Most πŸ‘ Common Fitness πŸ’ͺ Myths Debunked πŸ’₯ Right Here πŸ‘‰πŸ‘‡ ...

I'm about to give you the most common fitness myths, debunked.

Do you ever feel like you're working your booty off (or at least trying to) in the gym but not seeing the results you'd like? Chances are you've fallen victim to bad advice, or are making a fitness mistake that you didn't even realize you'd made. Don't feel bad about it; it's easy to do these days, especially with the abundance of knowledge that's on the Internet.

Most of the articles that you find on the Internet are based on people's opinions, and with new research on exercise being released constantly, it's hard to stay up-to-date on the newest fitness trends. This week, I want to help you make the most out of your workouts, and help to debunk the most common exercise myths I am often asked. I'll give you the scientific facts behind the myths so you know that you're working out in the most efficient, effective way to help you reach your health and fitness goals. Because let's be real, what's the point of exercising if you're not going to get the results YOU want? So, here are the most common fitness myths, debunked.

1. : Doing Hundreds or Thousands of Crunches Every Single Day is Going to Give You a Six-pack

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Fact: this may be the most iconic core exercise in the world, but crunches themselves are not the best way to slim your midsection. Because they isolate such a small muscle group, crunches do not burn many calories, so they don't help you lose fat. While crunches do tone a small portion of your abs, try to include moves that use your entire distal trunk (think your shoulders and butt) to more effectively engage your entire core and burn more calories. Some more effective core exercises include planks and bridges.

2. You Need to Exercise for a Full 45 Minutes to One Hour to Get the Benefit of the Workout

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Fact: Even if you can only spare 10 to 30 minutes, you have more than enough time to improve your heart health. More and more studies are being released that show the power of quick, intense workouts (high-intensity intervals), compared to long, steady, endurance workouts (think using the elliptical for 45 minutes). Don’t be afraid to grab your jumprope or even fit in some jumping jacks! Shoot for at least 5 minutes.

According to a study published by Arizona State University last year, participants had consistency lower blood pressure readings on average when they split their daily walk into three 10-minute walks, as opposed to tackling one 30-minute walk per day. Thirty minutes of exercise (either broken up or completed in one session) is definitely enough time to keep your heart healthy, but if your goal is to slim down and lose weight, shoot for at least 250 minutes of moderate to vigorous exercise each week.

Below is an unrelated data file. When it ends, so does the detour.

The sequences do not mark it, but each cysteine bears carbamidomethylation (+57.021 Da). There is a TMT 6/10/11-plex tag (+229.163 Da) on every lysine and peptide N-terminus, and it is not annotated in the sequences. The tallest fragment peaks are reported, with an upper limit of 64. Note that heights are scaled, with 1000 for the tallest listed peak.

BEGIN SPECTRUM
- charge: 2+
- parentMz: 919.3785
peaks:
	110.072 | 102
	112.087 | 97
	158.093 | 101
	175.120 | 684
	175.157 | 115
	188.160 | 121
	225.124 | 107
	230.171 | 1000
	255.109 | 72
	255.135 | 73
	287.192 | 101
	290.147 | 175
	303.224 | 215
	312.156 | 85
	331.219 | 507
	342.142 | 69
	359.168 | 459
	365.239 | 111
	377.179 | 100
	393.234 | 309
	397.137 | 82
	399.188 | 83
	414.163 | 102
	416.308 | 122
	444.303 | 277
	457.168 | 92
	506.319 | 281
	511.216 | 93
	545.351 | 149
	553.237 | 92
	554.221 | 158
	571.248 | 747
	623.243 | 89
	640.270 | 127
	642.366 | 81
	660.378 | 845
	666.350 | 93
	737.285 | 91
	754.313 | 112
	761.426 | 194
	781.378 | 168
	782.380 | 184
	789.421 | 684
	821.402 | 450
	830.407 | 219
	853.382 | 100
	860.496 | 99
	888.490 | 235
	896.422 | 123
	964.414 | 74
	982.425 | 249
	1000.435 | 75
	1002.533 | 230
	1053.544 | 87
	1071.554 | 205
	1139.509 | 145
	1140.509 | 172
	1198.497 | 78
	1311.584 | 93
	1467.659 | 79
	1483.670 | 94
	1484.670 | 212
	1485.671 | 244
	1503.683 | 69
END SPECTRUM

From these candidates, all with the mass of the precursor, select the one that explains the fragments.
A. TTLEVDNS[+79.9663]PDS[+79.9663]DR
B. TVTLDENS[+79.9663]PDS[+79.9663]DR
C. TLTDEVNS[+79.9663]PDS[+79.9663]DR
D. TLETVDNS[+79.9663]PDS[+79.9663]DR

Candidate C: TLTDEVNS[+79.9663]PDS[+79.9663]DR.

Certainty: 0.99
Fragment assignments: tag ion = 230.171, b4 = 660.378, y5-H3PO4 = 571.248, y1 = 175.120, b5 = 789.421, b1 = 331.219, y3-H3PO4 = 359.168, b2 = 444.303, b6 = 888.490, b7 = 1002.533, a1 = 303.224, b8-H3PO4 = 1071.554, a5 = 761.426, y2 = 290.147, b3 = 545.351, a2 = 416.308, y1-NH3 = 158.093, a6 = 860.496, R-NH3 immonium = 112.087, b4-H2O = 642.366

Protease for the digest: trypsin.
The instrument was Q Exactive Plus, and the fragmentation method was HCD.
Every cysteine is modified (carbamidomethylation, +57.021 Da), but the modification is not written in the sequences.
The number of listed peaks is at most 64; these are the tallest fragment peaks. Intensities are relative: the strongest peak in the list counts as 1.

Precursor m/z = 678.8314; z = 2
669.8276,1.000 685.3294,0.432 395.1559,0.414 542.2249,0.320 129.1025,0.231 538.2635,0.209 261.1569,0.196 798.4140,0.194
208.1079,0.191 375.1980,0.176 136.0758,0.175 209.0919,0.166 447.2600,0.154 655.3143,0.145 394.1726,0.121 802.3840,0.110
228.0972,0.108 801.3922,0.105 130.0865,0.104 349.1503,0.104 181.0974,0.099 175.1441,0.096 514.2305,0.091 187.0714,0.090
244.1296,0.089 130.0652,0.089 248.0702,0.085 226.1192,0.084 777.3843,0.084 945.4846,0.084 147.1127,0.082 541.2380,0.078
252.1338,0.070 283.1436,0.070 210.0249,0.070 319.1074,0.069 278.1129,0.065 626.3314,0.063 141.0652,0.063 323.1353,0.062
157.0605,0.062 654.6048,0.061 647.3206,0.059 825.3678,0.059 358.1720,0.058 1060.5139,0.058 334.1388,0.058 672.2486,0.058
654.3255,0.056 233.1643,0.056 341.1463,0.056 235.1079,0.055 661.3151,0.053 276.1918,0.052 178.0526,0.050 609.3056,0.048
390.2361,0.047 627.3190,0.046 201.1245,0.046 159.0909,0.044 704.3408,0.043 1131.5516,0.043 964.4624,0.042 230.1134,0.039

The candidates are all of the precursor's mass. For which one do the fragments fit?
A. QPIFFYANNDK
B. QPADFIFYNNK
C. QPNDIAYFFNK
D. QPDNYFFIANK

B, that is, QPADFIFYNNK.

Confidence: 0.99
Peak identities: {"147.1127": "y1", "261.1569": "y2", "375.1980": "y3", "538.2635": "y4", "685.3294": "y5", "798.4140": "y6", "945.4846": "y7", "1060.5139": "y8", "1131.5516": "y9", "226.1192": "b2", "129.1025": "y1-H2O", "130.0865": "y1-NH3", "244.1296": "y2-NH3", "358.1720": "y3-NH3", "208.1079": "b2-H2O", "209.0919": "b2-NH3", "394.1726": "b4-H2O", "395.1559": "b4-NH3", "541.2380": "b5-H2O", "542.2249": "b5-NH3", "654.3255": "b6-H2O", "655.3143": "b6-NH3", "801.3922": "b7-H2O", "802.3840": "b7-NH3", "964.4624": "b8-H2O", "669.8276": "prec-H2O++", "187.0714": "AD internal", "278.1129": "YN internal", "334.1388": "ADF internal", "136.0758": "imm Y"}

3. The More You Sweat, the More Calories You Burn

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Fact: Do you feel like you burn more calories in a hot yoga session compared to regular yoga because you're dripping in sweat? I'm sorry to share that you don't necessarily burn more calories in a hot yoga session versus normal yoga. Our body produces sweat to help cool us down and regulate our internal body temperature. Pouring gallons of sweat in a workout could just mean that the gym or weather is extremely warm, as opposed to getting in a grueling workout. If you’re curious about how many calories you burn from exercise, try wearing a heart rate monitor when you workout.

4. As a Woman, Lifting Heavy Weights is Going to Make Me Bulk up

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Fact: Even if you're using really heavy weights to work out (which I definitely recommend, as long as you have good form), you're not going to turn into the female version of the Hulk - I promise!!! As women, our bodies have less muscle tissue and produce much lower levels of testosterone than men. This means that no matter how heavy your weights are, it's almost physiologically impossible to look like a female Hulk.

Instead of reading and believing every article about health and fitness you can find online, try to find facts that are based on science and current research. Stumped as to whether something you find online is a fact or myth? Follow me on Allwomenstalk! I’ll regularly post new articles that highlight current fitness and nutrition myths!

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